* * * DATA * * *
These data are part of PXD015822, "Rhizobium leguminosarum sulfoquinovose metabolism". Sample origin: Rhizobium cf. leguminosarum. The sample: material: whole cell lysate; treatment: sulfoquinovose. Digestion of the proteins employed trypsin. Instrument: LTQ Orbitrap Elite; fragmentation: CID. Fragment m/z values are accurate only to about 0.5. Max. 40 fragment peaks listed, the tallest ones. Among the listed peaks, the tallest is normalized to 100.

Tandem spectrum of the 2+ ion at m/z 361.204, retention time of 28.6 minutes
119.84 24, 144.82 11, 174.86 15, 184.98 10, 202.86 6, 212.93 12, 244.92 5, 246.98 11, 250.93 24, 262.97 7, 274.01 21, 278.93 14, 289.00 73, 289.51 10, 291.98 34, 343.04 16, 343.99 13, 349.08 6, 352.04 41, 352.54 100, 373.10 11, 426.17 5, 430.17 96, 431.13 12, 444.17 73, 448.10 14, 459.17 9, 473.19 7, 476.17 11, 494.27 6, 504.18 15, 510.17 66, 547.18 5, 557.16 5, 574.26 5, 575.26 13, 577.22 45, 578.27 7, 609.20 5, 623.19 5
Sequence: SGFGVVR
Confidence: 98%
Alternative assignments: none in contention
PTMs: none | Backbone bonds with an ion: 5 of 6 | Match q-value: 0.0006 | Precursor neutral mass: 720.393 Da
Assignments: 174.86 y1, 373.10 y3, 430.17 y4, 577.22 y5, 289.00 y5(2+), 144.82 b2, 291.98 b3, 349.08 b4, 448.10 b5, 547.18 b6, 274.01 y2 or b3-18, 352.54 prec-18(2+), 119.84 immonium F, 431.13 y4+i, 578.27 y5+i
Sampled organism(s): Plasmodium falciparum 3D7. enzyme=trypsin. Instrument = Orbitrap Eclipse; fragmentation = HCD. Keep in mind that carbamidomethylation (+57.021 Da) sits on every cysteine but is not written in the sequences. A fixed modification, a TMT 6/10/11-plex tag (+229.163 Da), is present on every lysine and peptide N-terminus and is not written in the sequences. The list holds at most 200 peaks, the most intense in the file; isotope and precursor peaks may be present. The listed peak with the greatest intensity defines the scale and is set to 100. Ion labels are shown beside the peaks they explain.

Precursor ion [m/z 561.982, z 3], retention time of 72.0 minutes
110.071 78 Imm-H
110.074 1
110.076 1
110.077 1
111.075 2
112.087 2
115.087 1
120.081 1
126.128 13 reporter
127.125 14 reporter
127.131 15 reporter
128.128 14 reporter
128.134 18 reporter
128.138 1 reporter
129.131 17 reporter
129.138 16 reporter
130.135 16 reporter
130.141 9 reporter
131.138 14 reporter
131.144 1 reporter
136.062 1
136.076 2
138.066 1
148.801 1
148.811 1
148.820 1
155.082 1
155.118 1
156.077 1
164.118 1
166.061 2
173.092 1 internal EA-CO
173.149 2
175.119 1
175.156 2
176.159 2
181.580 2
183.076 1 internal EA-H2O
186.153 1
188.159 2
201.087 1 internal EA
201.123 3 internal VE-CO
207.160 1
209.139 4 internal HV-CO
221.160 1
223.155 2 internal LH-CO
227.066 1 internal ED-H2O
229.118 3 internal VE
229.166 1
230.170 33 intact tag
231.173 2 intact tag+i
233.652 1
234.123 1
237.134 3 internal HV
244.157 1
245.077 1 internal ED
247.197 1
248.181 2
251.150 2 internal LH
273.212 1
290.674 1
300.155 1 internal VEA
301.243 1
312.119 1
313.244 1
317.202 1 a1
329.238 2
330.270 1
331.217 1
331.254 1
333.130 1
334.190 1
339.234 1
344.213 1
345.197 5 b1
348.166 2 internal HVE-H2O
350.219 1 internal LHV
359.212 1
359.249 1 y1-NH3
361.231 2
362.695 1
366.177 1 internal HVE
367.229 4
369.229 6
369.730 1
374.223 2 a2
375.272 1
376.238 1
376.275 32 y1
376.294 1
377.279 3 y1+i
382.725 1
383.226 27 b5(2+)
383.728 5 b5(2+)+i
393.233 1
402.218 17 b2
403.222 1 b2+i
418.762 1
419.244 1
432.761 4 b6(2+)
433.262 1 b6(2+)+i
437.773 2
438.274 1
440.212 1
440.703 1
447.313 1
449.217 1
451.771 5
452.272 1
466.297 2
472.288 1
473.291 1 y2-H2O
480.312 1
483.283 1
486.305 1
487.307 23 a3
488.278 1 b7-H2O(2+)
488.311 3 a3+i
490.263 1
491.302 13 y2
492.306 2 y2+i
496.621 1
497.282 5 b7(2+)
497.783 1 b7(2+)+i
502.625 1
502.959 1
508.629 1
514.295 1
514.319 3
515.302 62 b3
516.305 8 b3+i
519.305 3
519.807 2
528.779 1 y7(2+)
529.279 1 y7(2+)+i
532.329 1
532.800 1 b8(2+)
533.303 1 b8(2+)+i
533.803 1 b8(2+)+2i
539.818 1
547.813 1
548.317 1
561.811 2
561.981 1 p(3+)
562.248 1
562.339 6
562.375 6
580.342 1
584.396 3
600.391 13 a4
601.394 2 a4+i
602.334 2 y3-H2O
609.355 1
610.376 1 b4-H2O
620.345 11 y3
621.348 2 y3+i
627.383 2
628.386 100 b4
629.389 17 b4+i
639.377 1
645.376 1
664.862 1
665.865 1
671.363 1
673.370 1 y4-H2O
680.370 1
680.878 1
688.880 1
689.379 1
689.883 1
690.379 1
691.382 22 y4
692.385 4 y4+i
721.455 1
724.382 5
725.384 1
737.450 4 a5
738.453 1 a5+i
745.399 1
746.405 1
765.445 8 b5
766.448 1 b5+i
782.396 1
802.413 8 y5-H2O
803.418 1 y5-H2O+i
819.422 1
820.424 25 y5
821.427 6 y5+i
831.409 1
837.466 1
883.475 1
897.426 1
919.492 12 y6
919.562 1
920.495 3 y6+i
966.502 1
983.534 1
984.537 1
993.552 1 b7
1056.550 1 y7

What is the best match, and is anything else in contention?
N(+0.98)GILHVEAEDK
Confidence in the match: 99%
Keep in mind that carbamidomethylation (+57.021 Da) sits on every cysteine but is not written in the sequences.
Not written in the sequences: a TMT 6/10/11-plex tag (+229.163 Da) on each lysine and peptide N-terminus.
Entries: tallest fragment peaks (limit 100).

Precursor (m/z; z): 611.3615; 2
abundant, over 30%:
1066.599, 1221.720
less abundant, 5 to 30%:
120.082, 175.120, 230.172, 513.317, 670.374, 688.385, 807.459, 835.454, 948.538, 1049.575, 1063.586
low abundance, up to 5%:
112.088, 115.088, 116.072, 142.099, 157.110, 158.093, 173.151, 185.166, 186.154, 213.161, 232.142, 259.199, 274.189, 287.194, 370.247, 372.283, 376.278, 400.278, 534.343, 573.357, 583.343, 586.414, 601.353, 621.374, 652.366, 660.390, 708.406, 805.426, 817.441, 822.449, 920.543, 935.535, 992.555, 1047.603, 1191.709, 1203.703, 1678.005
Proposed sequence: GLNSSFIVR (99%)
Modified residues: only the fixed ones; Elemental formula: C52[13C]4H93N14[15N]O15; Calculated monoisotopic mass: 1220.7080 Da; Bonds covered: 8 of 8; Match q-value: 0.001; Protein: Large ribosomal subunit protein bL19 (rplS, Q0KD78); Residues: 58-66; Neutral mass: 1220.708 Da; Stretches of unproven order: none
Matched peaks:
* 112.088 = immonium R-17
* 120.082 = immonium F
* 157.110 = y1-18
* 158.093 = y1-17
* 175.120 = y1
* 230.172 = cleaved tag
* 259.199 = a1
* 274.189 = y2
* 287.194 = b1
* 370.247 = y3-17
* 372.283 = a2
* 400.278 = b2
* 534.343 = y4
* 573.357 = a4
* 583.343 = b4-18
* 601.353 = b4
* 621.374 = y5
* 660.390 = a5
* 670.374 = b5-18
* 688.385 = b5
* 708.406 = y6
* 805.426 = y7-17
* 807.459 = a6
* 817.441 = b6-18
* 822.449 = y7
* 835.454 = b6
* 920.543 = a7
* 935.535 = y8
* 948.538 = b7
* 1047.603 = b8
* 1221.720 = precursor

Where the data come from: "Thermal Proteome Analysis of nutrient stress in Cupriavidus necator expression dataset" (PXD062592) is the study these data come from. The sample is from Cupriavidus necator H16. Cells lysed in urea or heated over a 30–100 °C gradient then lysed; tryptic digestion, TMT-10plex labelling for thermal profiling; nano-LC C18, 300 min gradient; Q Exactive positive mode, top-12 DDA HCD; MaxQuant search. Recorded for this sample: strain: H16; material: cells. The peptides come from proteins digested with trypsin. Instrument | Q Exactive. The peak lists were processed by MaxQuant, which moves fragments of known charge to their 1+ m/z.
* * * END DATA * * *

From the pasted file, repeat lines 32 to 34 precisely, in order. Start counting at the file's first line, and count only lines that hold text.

136.076 2
138.066 1
148.801 1